It’s easy to understand how a demolition crew on a Pine Street sidewalk, while trying to remove a clock base, wound up puncturing the roof of Westlake Station.
The top of the station begins only 3 feet deep.
Not only that, but the clock’s foundation was integrated into the cut-and-cover station’s own structure, attached by steel rebar, when tunnel builders poured a huge slab of concrete in 1988 forming the lid.
The whimsical “Question Mark Clock,” by artist Bill Whipple, was commissioned then as station art, and roof blueprints by King County Metro depict its “Clock Tower Foundation” above the northbound passenger platform.
Whipple’s clock, unbolted above the sidewalk last year, is to be replaced by a historic 1928 clock owned by Ben Bridge Jewelers, which is remodeling the corner building at 501 Pine St. as a new flagship store.
Private contractors last week broke into the old foundation. They kept going 48 inches down, through a top station layer 33 inches under the street, through the waterproof membrane, and broke off the edge of one structural girder, Kerry Pihlstrom, Sound Transit chief engineer, has discovered.
The mishap is delaying thousands of light-rail passengers, and discouraging others from riding, because Sound Transit resorted to using only the southbound track for trains in both directions, at four downtown stations. Service is cut in half citywide, to 15 to 20 minutes between trains, compared with the usual eight to 10 minutes, and riders must change trains at Pioneer Square Station to move between downtown and Rainier Valley or SeaTac.
Full service should be restored within two weeks, once a Sound Transit-hired team builds scaffolding and temporary protection, Pihlstrom said.
It’s an inopportune time for light-rail havoc, just as the regional agency was improving the tunnel’s escalators, sanitation and security. Meanwhile, an intact 24-mile 1 Line was in position to earn new riders as warm weather returns, Amazon calls its legions to the office three days per week, and the Kraken make a Stanley Cup playoff run. Light rail was back to hauling 80,000 riders on good days, as ridership rebounds from the pandemic.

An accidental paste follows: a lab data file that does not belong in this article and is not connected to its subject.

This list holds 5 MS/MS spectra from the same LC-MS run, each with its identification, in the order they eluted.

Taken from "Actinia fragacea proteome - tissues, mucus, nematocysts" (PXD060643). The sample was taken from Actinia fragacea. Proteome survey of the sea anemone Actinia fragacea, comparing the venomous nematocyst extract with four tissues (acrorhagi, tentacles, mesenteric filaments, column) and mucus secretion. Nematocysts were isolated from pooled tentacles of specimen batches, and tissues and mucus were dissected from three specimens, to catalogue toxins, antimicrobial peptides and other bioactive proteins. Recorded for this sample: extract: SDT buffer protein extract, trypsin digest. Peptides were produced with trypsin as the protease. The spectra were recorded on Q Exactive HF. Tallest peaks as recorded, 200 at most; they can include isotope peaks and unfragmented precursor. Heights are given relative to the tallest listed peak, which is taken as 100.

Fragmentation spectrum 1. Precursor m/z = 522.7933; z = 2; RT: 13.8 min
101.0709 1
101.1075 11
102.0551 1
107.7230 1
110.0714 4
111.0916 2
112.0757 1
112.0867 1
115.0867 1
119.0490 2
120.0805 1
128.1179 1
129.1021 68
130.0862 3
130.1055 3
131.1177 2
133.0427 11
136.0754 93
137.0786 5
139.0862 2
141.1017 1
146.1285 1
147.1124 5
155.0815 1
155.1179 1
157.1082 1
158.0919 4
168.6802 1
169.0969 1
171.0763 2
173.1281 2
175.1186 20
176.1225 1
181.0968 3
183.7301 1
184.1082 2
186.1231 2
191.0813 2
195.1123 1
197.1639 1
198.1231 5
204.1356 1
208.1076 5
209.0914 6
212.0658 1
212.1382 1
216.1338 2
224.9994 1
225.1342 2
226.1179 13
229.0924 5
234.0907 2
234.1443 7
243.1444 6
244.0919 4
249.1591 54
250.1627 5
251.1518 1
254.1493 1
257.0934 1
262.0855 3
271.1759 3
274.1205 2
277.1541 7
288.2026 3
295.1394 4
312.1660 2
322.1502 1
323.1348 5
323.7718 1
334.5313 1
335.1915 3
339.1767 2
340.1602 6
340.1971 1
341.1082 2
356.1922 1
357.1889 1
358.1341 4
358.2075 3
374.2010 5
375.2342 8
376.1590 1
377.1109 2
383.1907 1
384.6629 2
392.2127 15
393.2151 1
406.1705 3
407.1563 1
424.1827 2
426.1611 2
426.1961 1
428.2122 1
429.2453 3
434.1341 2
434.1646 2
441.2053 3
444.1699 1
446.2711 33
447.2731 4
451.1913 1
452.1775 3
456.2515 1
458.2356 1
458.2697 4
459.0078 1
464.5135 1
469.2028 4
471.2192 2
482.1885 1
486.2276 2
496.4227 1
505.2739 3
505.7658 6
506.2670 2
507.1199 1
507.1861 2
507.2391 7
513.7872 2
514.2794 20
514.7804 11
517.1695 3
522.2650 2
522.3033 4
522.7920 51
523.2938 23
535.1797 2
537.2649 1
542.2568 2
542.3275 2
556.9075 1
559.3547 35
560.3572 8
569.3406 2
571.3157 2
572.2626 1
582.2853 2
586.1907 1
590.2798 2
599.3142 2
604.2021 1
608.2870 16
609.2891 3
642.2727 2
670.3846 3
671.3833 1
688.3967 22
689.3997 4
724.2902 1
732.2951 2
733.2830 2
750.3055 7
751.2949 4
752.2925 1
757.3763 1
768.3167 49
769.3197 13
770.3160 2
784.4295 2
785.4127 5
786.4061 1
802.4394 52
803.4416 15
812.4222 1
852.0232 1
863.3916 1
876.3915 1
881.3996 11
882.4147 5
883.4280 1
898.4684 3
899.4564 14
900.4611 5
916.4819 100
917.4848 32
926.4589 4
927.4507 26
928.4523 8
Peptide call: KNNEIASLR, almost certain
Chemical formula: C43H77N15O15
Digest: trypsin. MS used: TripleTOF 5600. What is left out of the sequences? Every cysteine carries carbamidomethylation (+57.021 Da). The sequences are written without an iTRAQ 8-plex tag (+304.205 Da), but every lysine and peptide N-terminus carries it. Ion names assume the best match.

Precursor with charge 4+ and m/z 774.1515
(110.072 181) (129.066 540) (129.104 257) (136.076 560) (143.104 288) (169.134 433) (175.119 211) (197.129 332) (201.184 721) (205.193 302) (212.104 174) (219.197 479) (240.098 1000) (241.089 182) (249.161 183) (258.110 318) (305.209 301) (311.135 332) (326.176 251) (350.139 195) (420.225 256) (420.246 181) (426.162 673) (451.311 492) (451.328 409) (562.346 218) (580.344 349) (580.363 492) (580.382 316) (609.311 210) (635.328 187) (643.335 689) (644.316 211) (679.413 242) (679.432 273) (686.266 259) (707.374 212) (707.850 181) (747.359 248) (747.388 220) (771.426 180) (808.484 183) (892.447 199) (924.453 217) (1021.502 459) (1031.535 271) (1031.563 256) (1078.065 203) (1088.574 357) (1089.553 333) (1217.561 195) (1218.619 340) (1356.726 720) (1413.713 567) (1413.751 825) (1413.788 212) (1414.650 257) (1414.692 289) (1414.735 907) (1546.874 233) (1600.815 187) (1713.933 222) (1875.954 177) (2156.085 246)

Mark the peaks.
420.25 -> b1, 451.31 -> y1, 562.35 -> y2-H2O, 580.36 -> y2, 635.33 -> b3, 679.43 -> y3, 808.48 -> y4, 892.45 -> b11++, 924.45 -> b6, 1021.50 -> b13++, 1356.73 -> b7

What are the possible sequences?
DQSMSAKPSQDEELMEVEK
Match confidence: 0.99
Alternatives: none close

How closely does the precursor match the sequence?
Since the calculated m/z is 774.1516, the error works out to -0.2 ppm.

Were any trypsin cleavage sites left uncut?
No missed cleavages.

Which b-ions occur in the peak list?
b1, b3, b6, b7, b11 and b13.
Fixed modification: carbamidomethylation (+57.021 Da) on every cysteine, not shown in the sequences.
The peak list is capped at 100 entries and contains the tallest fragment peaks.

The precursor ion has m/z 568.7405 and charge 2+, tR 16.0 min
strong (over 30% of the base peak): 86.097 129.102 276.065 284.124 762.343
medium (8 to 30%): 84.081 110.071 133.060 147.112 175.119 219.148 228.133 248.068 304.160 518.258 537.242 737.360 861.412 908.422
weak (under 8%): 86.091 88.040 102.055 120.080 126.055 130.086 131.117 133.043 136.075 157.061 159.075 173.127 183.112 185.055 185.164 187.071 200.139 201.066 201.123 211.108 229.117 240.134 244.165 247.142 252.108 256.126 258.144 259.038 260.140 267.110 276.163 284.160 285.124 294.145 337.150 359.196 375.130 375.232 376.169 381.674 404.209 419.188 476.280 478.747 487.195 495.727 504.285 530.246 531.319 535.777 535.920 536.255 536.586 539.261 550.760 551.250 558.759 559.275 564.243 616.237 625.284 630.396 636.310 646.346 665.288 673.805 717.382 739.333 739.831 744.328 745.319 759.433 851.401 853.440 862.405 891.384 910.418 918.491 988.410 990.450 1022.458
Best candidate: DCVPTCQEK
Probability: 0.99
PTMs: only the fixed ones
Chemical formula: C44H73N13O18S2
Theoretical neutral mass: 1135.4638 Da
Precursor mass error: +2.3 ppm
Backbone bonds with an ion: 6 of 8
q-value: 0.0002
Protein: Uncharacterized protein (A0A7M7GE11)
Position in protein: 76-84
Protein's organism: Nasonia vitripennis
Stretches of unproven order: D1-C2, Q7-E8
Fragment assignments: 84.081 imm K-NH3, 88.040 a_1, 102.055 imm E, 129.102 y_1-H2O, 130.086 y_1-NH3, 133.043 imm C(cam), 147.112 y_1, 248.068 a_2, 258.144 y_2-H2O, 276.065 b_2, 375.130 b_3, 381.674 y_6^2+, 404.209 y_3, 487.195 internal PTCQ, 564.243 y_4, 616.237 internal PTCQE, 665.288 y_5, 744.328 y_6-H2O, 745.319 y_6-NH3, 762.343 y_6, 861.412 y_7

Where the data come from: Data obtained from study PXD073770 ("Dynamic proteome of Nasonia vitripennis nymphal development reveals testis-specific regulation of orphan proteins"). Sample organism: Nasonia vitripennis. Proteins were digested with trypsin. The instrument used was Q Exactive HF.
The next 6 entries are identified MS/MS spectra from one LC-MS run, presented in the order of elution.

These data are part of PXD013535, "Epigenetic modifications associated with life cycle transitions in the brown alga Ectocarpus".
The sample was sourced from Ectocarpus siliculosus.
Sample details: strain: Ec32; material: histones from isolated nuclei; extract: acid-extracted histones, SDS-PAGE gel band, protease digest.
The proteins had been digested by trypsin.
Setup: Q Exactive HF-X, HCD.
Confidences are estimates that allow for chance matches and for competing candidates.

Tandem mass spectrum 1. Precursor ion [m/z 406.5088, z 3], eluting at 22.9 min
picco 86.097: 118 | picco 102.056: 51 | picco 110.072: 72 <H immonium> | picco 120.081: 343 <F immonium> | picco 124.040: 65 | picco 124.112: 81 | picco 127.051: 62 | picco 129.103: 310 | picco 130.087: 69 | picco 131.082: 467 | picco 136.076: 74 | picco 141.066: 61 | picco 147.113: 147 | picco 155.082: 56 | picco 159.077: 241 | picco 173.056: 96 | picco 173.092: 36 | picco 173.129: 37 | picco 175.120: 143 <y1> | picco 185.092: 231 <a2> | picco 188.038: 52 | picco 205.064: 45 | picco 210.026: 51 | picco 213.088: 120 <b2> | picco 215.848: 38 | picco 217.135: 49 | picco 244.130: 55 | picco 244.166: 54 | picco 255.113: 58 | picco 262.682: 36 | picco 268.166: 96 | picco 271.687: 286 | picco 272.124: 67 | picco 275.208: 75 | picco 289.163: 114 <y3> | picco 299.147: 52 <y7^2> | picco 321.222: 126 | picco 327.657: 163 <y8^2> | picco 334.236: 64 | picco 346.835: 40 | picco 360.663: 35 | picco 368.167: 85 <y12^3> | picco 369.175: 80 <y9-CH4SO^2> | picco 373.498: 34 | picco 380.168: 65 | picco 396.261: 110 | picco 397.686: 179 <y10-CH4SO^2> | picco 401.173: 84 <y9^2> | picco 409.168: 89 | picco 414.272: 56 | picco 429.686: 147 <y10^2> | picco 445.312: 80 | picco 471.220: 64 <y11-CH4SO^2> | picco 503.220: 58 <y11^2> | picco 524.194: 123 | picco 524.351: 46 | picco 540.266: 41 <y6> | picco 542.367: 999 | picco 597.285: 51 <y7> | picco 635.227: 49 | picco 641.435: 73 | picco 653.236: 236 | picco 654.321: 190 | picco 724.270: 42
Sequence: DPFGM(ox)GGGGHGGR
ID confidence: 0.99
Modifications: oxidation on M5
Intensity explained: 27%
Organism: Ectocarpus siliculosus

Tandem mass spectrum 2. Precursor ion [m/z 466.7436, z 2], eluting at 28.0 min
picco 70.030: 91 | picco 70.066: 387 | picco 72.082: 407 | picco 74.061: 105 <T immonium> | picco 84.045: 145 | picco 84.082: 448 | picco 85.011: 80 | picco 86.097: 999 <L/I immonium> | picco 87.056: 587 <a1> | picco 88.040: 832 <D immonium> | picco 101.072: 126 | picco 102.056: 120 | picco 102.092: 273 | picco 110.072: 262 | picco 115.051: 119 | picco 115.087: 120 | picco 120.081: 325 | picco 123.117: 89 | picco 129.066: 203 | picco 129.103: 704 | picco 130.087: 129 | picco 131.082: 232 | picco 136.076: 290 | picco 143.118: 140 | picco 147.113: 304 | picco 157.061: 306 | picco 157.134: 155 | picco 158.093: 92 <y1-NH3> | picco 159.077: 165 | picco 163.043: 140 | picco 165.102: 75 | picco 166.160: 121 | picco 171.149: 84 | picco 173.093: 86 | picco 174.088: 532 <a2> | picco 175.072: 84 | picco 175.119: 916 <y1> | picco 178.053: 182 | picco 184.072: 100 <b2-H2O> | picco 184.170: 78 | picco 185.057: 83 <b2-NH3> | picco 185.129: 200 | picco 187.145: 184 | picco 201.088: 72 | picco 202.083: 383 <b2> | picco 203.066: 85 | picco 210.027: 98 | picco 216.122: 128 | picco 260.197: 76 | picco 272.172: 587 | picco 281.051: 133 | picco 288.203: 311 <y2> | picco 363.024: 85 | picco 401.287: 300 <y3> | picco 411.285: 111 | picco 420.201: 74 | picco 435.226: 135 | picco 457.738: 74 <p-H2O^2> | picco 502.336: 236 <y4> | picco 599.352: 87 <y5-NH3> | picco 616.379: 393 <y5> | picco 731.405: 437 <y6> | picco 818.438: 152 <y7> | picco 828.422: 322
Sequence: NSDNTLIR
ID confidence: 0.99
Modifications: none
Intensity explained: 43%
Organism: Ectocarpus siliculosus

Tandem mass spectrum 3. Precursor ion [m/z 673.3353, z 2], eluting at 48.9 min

A question of time
Whipple’s question-mark clock, stamped BEFORE on the east side of the post, and AFTER facing west, was among four suggested in the late 1980s by Jack Mackie, the tunnel project’s public art director. But only two got built; Whipple’s and the leaning “Hickory Dickory Clock” outside University Street Station, which also provides clocks underground.
“Everybody in Metro didn’t want us putting clocks up, because everyone would say the bus came late,” Mackie recalled this week. He championed the clocks as “a forgotten urban jewel” that tell time and are fanciful. Seattle sidewalks were full of them in the early 20th century.
Whipple said his vision was to spoof the question people would ask, as they emerged from underground into daylight: “What time is it?”
An old quote by Whipple in a construction-period Metro newsletter showed durability on his mind: “Can the new clock be easily read? Will the base attract graffiti if it’s more than a thin column or if, in the event of a Mariner’s World Series victory parade (like a 50-year flood), will crazed fans be able to climb the structure?”